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The Truth Behind New York's Epic Gasoline Lines

Author: Blake Clayton, Adjunct Fellow for Energy
November 12, 2012
Forbes Online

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Hurricane Sandy is two weeks past, but the havoc the storm wreaked on energy markets along the East Coast is far from over. Hours-long gas lines and the occasional street fight over a gallon of gasoline continue to be a problem, leaving people wondering what's going on.

Before trying to shed some light on that, it's worth remembering what a complex process it is to move oil from the ground all the way to a gas tank. It requires a tremendous amount of coordination and infrastructure, even in normal times. There are an awful lot of moving parts. But with power down, storage facilities damaged, roads closed, etc., an already-delicate process can turn into a real nightmare. The ongoing problems at New York City gas stations right now are a case in point.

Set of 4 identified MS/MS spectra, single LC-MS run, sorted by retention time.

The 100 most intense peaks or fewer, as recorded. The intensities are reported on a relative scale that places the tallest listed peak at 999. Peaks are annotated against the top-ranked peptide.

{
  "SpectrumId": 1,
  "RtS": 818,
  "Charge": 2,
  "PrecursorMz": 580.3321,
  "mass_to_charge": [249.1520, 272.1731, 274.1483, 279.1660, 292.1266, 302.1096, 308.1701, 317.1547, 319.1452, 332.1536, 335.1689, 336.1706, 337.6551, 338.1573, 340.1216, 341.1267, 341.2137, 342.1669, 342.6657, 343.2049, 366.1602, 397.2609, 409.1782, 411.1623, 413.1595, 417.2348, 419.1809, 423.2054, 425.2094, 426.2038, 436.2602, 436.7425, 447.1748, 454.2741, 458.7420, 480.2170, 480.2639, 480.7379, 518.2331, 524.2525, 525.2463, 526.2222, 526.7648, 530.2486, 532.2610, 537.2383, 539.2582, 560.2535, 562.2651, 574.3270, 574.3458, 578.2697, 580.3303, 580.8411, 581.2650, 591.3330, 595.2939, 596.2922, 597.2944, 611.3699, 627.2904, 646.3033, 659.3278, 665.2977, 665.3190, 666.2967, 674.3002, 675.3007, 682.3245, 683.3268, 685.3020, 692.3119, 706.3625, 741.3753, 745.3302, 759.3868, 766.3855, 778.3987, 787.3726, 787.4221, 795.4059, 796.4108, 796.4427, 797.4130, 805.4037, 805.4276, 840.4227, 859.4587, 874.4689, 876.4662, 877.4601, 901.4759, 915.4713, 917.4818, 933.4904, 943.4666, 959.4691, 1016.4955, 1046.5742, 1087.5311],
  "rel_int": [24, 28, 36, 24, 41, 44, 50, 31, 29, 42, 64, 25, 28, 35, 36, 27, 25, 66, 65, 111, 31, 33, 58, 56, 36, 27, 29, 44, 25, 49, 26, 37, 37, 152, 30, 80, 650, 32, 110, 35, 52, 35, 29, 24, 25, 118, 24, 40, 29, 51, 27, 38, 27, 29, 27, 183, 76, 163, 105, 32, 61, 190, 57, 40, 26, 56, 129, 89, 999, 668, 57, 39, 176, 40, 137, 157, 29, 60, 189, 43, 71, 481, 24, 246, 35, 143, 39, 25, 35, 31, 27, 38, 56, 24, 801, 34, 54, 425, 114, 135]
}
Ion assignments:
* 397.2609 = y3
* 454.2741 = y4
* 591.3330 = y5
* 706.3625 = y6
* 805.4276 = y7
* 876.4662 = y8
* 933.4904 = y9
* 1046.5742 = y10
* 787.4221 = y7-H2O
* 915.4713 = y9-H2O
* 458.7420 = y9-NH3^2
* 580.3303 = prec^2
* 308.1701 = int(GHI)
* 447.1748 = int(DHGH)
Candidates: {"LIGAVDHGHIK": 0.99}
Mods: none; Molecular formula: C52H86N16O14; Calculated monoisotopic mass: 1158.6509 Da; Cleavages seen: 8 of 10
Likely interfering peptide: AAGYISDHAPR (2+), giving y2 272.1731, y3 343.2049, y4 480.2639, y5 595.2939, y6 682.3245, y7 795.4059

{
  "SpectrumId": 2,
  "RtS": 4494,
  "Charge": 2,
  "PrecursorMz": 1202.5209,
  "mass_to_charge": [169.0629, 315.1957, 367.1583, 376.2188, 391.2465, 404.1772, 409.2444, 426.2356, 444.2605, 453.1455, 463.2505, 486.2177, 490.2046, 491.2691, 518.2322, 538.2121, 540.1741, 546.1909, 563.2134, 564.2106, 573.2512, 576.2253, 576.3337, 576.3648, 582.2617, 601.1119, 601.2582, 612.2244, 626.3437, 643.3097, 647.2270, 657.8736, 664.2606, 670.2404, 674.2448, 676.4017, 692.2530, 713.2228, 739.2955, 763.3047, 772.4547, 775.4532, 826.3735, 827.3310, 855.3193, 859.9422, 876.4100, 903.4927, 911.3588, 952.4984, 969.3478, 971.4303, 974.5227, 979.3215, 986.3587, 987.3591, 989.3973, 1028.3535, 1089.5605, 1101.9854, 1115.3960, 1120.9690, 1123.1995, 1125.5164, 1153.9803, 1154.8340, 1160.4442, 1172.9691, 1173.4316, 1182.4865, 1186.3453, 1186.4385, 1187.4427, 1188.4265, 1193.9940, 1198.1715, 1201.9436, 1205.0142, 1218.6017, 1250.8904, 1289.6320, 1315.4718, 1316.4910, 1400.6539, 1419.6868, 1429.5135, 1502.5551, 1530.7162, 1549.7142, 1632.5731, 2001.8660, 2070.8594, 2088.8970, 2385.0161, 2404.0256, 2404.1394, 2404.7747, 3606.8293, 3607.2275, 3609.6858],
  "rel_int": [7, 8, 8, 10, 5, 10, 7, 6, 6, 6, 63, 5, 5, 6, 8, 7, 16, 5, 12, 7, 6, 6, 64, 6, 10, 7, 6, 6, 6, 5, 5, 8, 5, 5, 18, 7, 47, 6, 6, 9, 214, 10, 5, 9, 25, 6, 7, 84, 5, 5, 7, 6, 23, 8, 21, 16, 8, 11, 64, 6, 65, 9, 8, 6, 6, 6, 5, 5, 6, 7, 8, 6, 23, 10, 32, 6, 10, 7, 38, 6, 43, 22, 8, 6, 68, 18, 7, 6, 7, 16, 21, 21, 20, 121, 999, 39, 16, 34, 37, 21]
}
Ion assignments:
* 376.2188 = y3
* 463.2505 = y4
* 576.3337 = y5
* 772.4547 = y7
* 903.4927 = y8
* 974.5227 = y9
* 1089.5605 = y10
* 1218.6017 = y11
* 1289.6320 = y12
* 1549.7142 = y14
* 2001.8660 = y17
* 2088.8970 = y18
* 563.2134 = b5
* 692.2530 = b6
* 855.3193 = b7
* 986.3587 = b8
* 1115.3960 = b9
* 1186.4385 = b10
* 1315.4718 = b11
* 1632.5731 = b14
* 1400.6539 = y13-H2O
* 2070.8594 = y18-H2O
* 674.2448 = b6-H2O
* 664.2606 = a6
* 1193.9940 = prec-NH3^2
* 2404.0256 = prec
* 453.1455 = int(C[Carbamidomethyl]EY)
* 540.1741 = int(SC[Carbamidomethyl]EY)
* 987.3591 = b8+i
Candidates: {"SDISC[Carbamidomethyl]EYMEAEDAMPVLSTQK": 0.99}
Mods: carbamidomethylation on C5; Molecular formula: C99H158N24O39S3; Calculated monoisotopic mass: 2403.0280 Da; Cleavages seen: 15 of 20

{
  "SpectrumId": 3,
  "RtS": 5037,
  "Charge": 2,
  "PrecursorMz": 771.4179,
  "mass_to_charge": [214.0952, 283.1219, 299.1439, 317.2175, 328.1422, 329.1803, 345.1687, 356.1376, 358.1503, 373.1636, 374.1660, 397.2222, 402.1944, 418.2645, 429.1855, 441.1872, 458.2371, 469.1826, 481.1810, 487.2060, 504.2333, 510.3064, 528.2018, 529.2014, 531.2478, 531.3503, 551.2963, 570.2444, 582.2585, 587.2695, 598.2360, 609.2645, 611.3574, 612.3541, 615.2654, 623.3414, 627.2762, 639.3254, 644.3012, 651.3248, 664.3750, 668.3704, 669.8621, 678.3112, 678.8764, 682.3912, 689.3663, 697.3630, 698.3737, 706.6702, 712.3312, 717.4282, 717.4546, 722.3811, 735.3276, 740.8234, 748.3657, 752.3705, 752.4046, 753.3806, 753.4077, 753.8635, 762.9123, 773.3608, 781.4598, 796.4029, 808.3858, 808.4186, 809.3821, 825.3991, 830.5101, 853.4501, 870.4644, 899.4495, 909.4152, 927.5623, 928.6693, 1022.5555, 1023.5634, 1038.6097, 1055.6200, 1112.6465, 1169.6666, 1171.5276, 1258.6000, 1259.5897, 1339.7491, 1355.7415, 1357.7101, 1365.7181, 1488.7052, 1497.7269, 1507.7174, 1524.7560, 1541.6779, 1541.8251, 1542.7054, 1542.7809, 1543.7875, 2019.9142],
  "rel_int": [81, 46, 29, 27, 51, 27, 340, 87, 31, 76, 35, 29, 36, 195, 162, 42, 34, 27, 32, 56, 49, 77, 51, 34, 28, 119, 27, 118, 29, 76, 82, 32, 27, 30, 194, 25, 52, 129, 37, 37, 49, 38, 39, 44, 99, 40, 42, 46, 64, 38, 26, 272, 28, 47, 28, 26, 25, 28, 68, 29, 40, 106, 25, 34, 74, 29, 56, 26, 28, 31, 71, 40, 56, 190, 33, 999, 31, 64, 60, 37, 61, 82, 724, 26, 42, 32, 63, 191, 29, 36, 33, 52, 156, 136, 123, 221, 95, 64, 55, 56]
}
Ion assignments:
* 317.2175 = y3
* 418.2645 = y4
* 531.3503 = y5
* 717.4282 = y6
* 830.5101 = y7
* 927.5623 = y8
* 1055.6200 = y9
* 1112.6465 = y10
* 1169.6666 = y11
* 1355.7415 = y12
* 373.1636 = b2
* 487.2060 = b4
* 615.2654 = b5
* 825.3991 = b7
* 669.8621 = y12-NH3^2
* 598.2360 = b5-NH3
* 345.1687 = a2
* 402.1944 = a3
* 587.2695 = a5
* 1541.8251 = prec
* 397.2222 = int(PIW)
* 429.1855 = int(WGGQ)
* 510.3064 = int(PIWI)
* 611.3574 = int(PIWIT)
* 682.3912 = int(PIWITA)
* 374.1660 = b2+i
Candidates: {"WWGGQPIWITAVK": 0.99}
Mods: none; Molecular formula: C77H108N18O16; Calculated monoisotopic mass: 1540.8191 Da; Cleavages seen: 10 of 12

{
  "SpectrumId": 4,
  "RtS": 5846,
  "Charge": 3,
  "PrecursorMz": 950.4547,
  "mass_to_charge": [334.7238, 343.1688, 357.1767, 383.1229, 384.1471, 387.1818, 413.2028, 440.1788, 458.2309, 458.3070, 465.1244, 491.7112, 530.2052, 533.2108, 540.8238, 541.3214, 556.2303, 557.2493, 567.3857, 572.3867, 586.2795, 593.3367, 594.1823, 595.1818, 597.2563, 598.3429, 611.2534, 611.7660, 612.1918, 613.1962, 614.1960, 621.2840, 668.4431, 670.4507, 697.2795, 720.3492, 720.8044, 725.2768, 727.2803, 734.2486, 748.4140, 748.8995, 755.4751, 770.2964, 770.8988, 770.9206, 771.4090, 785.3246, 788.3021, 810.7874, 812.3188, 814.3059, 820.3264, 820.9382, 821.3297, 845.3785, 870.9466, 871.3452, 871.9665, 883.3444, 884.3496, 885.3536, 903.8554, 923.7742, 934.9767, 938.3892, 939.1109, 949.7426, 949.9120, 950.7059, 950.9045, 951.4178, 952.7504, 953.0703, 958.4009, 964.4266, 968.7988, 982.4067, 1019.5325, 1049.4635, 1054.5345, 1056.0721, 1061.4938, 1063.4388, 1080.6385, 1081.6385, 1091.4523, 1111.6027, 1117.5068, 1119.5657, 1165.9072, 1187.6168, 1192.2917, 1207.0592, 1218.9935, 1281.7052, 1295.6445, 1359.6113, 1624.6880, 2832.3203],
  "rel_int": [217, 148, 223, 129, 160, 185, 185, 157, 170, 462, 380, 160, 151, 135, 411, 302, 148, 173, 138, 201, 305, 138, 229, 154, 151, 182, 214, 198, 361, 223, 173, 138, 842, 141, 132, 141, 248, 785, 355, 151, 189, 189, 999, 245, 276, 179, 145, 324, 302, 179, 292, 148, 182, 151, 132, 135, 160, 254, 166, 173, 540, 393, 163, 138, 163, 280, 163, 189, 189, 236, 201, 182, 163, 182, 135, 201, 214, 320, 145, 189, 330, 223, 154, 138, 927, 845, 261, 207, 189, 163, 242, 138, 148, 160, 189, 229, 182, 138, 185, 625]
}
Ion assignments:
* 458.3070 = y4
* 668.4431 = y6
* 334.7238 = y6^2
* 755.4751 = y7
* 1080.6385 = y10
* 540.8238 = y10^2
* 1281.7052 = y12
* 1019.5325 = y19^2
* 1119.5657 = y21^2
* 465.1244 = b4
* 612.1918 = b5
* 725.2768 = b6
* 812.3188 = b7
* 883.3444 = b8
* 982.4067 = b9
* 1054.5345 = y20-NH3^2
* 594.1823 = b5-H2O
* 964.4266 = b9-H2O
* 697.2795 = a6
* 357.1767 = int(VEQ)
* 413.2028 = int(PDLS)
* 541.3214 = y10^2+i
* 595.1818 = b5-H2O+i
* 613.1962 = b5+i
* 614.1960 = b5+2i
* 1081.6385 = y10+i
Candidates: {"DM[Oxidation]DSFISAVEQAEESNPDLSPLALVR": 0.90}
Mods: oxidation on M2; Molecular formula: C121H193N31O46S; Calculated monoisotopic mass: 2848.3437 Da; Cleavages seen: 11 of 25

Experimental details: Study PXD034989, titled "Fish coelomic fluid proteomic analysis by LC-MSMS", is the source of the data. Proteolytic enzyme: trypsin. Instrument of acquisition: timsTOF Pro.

Here's the situation, according to the latest reports:

As of Friday, 28 percent of gas stations in the New York metro area still did not have gas for sale, per the U.S. Department of Energy's latest numbers. That's bad, but it was a whole lot worse a week ago, when 67 percent of them didn't have gas for sale. (Those numbers include stations that U.S. officials assumed were closed because they couldn't be reached for a status update "after numerous attempts.") The situation is improving, but slowly—the percentage of gas stations that are in operation has gradually increased from just 33 percent on November 2 to 72 percent on November 9, according to Department of Energy survey data.

What's gone wrong? The major problems have been 1) getting power to gas stations so they can pump gas and 2) getting gas to gas stations as the problems have worn on.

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